25 February 2008

Scorecard For The Next President

This is from an article in the Seattle times--I like it and gives people a good perspective on the candidates.

Here is the scorecard so far:

MANAGE: Obama raised the most money, spent it wisely and had a plan in place for a long fight after the Feb. 5 national primary. Clinton burned through her cash, underestimated her rival's appeal, valued loyalty over competence in her staff and had no Plan B after failing to seal the nomination on Super Tuesday. If McCain is destined to run the country the way he managed his campaign as the early front-runner, let's start drafting impeachment papers now. Advantage goes to Obama.

INSPIRE: Obama's eloquence and timely message of hope is breaking turnout records. McCain's war-hero biography and passion for causes greater than self-interest could tap the nation's service-hungry spirit. Clinton is at her best in those rare moments when she shows vulnerability; many women see themselves in her fight to shatter a glass ceiling. Big advantage to Obama.

CRISIS CONTROL: Faced with financial and political difficulties of his own making, McCain overhauled his staff, his message and his political strategy to mount an improbable comeback. Clinton recovered quickly from a thumping in Iowa, but loses marks for putting the brakes on necessary changes after a surprise victory in New Hampshire. How he responds to crises is one of the many things we don't know about Obama, a charmed politician whose rise was met with little resistance. We know that McCain (a former prisoner of war) and Clinton (a former first lady with a wayward spouse) faced hard times in their lives and careers, but what is Obama's greatest moment of crisis? "The rocky periods during my youth ... ," says Obama, who has acknowledged using drugs as a youth. Advantage: McCain in an easy call.

TEMPERMENT: Clinton is a cool customer, rarely caught off guard or out of sorts. With one exception (her response to a question about drivers' licenses for illegal immigrants), the New York senator handled the pressure-cooker debates with aplomb _ displaying both a knowledge of policy and an unbridled enthusiasm about the prospect of implementing them. Obama's self confidence crossed the line to arrogance more than once and his teeth-gritting response to criticism belied a dangerously thin skin. McCain has a notable temper, but has kept it under wraps and seems to love mixing it up with pesky voters. Advantage Clinton.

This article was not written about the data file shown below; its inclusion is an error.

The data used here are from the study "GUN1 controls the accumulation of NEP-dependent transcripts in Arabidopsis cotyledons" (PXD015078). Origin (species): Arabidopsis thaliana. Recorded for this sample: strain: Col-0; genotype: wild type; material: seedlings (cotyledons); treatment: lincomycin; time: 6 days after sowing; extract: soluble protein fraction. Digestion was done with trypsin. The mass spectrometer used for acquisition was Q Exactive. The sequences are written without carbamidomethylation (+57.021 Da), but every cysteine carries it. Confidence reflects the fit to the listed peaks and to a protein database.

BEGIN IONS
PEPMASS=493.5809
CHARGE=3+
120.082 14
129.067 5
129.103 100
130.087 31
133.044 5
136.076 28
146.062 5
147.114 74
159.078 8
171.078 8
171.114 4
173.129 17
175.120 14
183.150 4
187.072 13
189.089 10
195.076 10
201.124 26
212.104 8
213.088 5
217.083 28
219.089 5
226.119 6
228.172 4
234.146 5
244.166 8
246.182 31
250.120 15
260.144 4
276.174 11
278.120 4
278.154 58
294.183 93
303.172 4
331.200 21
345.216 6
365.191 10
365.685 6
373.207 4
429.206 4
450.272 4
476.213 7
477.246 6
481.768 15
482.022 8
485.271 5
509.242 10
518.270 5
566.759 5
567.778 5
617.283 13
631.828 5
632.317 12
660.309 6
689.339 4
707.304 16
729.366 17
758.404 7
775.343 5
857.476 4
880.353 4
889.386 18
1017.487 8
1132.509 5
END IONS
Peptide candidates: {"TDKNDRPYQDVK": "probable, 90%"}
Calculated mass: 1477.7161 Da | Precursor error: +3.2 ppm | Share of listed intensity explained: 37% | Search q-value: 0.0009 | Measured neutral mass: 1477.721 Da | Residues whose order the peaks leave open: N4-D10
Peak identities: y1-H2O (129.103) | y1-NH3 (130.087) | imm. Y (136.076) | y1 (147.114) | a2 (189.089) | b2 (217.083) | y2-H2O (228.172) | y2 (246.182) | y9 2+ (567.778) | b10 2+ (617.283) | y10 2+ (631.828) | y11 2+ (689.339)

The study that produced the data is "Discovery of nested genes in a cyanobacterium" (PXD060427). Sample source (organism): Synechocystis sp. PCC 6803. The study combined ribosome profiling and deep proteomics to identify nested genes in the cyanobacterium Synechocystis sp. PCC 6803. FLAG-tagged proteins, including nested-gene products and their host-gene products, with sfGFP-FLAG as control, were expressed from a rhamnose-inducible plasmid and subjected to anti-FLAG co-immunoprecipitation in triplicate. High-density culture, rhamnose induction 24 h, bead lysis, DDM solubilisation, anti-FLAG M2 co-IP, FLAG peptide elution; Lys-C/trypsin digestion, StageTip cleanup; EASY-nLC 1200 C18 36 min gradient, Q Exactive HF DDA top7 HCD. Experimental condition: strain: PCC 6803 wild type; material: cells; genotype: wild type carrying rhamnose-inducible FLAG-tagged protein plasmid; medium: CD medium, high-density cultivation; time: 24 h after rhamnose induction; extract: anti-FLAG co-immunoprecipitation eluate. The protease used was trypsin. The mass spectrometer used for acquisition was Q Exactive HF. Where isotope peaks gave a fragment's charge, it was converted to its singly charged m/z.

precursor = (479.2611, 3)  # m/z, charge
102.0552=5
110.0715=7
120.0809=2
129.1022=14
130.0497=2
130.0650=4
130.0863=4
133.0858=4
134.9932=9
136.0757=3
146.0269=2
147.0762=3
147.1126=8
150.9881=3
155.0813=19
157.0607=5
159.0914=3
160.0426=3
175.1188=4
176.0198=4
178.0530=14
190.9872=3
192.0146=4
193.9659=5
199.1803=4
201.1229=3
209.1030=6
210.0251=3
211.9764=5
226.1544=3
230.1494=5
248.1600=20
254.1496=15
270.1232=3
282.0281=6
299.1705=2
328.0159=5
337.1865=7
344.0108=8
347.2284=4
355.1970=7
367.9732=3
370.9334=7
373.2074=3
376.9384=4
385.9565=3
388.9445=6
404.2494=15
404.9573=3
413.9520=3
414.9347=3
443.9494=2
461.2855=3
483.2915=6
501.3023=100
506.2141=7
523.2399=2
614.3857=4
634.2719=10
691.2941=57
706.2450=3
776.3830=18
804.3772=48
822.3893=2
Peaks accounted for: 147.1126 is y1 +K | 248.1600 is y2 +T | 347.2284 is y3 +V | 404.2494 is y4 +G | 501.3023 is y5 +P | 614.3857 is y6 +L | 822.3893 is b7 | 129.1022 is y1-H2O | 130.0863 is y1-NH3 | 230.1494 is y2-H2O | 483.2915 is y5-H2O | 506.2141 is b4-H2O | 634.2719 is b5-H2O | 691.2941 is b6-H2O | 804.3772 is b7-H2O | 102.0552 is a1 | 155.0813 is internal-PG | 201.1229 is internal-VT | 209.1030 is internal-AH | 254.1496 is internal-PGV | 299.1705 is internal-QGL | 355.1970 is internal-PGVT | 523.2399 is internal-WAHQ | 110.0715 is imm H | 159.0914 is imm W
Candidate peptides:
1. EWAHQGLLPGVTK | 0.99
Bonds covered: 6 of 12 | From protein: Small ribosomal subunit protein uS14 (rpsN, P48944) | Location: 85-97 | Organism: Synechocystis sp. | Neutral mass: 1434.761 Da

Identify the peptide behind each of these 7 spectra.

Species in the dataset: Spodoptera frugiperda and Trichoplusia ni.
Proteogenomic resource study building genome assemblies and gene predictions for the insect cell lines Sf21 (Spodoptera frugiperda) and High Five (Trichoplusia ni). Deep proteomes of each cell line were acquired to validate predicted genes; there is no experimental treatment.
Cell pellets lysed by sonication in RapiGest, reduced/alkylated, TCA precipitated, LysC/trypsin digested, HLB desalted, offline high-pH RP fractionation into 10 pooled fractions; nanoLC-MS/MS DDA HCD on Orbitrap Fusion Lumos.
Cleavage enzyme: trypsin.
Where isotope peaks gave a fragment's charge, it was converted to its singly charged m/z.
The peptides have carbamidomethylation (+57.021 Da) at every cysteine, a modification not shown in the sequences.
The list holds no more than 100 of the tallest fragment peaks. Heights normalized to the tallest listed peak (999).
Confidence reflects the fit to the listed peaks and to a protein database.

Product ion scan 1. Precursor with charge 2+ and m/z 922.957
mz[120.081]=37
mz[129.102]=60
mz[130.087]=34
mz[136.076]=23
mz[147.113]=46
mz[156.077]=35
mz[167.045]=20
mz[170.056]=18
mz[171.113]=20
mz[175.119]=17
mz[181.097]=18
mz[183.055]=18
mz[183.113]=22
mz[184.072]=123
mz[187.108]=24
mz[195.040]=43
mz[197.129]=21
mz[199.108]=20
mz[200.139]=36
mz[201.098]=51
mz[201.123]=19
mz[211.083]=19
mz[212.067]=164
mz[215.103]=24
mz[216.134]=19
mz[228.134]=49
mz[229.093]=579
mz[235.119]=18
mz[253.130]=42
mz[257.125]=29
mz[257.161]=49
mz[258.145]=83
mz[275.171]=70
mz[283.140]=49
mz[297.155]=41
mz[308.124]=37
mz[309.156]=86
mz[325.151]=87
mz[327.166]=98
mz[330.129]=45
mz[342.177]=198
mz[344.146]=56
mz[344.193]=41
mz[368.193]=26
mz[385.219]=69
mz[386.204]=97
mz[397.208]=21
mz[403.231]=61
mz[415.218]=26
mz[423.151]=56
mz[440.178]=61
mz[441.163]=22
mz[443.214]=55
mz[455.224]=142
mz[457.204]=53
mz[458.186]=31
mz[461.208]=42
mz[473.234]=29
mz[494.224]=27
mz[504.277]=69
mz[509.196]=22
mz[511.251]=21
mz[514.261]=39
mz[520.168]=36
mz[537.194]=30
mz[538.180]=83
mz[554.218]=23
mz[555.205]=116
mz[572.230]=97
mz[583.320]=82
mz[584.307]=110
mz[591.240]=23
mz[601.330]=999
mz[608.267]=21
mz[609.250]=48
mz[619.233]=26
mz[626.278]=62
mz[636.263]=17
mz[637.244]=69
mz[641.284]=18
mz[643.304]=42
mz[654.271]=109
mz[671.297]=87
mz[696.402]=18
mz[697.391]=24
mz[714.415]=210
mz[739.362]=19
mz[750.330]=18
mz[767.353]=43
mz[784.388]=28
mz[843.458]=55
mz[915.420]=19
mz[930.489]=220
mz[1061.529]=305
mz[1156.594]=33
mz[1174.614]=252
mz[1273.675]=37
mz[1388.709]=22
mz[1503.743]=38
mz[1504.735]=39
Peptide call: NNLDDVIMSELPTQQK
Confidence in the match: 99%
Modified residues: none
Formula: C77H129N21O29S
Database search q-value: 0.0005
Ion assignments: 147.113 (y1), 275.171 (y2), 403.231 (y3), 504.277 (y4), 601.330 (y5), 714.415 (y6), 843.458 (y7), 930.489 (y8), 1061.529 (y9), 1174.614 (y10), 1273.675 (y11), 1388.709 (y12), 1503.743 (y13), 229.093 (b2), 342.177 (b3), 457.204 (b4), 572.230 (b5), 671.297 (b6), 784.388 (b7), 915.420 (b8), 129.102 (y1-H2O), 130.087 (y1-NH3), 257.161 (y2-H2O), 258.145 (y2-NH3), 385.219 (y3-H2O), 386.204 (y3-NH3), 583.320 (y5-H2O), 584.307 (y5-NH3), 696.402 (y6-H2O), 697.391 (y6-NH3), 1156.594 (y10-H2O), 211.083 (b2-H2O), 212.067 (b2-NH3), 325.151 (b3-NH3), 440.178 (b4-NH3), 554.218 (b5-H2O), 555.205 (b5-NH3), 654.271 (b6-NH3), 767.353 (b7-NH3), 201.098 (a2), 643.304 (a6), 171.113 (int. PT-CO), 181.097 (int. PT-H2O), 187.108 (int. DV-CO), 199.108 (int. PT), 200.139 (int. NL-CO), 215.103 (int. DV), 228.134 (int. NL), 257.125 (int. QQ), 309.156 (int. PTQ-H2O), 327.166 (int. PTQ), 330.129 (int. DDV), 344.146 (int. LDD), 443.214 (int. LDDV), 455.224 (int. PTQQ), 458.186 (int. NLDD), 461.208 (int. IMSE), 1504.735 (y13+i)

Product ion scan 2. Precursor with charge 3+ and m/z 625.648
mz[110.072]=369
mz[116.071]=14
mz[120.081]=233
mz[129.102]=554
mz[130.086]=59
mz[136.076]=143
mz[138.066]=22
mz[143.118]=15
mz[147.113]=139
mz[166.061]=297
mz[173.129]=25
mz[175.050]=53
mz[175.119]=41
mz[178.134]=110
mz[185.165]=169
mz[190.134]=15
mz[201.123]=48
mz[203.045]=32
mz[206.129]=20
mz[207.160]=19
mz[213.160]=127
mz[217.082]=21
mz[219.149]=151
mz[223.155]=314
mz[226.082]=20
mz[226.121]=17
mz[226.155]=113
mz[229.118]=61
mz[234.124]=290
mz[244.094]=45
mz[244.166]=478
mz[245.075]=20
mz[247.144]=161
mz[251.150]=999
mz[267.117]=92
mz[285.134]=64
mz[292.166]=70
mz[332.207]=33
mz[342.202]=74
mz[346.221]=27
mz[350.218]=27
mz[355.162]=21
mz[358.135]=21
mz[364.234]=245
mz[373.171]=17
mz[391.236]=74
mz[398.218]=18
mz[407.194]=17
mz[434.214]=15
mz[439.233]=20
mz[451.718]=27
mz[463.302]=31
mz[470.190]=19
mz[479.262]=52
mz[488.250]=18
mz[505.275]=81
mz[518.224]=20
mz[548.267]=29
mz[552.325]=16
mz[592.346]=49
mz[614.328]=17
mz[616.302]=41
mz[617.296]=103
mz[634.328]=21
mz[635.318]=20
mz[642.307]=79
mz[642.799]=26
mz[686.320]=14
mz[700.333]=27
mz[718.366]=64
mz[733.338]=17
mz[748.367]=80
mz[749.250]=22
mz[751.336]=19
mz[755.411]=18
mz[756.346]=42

POST-PARTISAN: Obama has a solid record in Illinois of crossing party lines to get things done, and he talks about post-partisan politics in a way that convinces voters that problem-solving is possible. Clinton is one of the most divisive politicians of her generation, a fact that can't be mitigated by a few bills co-sponsored by GOP senators. McCain is a steady conservative who is willing to work with Democrats toward meaningful compromise. Advantage McCain, with credit for longevity.

AUTHENTICITY: Obama and McCain are relatively straight-shooters, but the key word is "relatively." Each has damaged their reputations. For all his talk about bold change, Obama's record has traces of politics as usual: He backtracked on a pledge to abide by spending caps, borrowed lines from Massachusetts Gov. Deval Patrick without attribution and accepted donations from Illinois lobbyists. McCain pandered to conservatives, flip-flopped on President Bush's tax cuts and is now faces accusations that his own advisers feared he was too cozy with a lobbyist in 2000. They are both comfortable in their own skins. Exit polls suggest that voters see Clinton as almost anything other than authentic. Advantage: McCain and Obama, with the possibility of a tiebreaker in November.

INTANGIBLES: The records, the biographies, the policies, the qualities _ all of these are important, but we don't select presidents based on checklists and scorecards. Is Obama ready to be president? Will Clinton's husband, Bill, stay out of trouble? Will McCain's age catch up to him? Will terrorists strike U.S. soil again?

For all we think and hope a campaign reveals, it's the things we don't know _ and can't predict _ that will ultimately determine the fate of the next president. So you might as well go with your gut.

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